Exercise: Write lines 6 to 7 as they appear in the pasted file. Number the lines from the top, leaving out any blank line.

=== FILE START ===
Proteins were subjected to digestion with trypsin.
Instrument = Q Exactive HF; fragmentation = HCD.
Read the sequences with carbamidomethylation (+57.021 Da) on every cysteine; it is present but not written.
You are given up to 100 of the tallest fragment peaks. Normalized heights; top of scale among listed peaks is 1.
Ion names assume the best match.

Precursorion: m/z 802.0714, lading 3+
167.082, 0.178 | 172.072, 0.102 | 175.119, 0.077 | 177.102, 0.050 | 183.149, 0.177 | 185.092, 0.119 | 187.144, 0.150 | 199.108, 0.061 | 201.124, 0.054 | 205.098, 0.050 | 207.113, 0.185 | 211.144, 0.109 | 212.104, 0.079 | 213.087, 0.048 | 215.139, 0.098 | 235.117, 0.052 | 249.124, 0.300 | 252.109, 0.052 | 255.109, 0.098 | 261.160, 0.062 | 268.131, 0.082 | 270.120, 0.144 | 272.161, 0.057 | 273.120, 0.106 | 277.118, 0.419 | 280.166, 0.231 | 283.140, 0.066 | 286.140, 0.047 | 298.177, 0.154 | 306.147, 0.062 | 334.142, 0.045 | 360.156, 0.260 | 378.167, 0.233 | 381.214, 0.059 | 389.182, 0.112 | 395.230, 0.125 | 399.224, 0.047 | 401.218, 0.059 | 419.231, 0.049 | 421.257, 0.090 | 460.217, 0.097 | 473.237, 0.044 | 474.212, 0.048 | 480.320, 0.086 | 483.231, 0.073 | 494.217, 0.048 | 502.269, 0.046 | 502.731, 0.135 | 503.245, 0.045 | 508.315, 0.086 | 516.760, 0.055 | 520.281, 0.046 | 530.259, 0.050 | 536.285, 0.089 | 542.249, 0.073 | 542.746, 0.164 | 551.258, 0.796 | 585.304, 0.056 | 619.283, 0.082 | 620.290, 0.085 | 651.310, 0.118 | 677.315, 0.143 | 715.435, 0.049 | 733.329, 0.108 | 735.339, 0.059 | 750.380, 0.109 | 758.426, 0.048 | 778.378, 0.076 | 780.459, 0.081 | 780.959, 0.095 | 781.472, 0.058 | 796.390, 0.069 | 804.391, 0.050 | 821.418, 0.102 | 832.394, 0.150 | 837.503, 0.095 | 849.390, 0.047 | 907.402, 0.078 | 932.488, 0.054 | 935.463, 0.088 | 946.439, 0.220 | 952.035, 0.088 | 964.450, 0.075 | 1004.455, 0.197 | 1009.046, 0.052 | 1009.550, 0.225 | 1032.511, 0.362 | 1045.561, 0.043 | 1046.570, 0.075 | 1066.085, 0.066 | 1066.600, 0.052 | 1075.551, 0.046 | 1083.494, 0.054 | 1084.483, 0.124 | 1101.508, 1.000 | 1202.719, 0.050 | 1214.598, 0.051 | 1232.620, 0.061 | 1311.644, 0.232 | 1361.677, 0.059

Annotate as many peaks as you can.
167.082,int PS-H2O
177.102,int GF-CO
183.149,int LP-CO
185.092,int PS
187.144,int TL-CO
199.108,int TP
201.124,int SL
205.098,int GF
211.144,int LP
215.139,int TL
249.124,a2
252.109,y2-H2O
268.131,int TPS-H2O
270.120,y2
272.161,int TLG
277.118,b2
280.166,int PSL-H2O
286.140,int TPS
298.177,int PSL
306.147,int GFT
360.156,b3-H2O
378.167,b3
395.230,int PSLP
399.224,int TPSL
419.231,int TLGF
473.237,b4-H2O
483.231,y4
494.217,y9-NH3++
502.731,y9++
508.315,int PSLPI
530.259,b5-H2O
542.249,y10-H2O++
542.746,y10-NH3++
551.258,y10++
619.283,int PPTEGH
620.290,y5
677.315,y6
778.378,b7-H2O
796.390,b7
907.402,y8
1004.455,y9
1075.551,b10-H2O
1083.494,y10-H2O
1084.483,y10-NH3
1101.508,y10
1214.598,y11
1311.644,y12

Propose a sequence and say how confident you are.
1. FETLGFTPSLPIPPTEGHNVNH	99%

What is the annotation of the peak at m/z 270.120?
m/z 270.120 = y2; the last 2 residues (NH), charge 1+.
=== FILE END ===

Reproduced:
Precursorion: m/z 802.0714, lading 3+
167.082, 0.178 | 172.072, 0.102 | 175.119, 0.077 | 177.102, 0.050 | 183.149, 0.177 | 185.092, 0.119 | 187.144, 0.150 | 199.108, 0.061 | 201.124, 0.054 | 205.098, 0.050 | 207.113, 0.185 | 211.144, 0.109 | 212.104, 0.079 | 213.087, 0.048 | 215.139, 0.098 | 235.117, 0.052 | 249.124, 0.300 | 252.109, 0.052 | 255.109, 0.098 | 261.160, 0.062 | 268.131, 0.082 | 270.120, 0.144 | 272.161, 0.057 | 273.120, 0.106 | 277.118, 0.419 | 280.166, 0.231 | 283.140, 0.066 | 286.140, 0.047 | 298.177, 0.154 | 306.147, 0.062 | 334.142, 0.045 | 360.156, 0.260 | 378.167, 0.233 | 381.214, 0.059 | 389.182, 0.112 | 395.230, 0.125 | 399.224, 0.047 | 401.218, 0.059 | 419.231, 0.049 | 421.257, 0.090 | 460.217, 0.097 | 473.237, 0.044 | 474.212, 0.048 | 480.320, 0.086 | 483.231, 0.073 | 494.217, 0.048 | 502.269, 0.046 | 502.731, 0.135 | 503.245, 0.045 | 508.315, 0.086 | 516.760, 0.055 | 520.281, 0.046 | 530.259, 0.050 | 536.285, 0.089 | 542.249, 0.073 | 542.746, 0.164 | 551.258, 0.796 | 585.304, 0.056 | 619.283, 0.082 | 620.290, 0.085 | 651.310, 0.118 | 677.315, 0.143 | 715.435, 0.049 | 733.329, 0.108 | 735.339, 0.059 | 750.380, 0.109 | 758.426, 0.048 | 778.378, 0.076 | 780.459, 0.081 | 780.959, 0.095 | 781.472, 0.058 | 796.390, 0.069 | 804.391, 0.050 | 821.418, 0.102 | 832.394, 0.150 | 837.503, 0.095 | 849.390, 0.047 | 907.402, 0.078 | 932.488, 0.054 | 935.463, 0.088 | 946.439, 0.220 | 952.035, 0.088 | 964.450, 0.075 | 1004.455, 0.197 | 1009.046, 0.052 | 1009.550, 0.225 | 1032.511, 0.362 | 1045.561, 0.043 | 1046.570, 0.075 | 1066.085, 0.066 | 1066.600, 0.052 | 1075.551, 0.046 | 1083.494, 0.054 | 1084.483, 0.124 | 1101.508, 1.000 | 1202.719, 0.050 | 1214.598, 0.051 | 1232.620, 0.061 | 1311.644, 0.232 | 1361.677, 0.059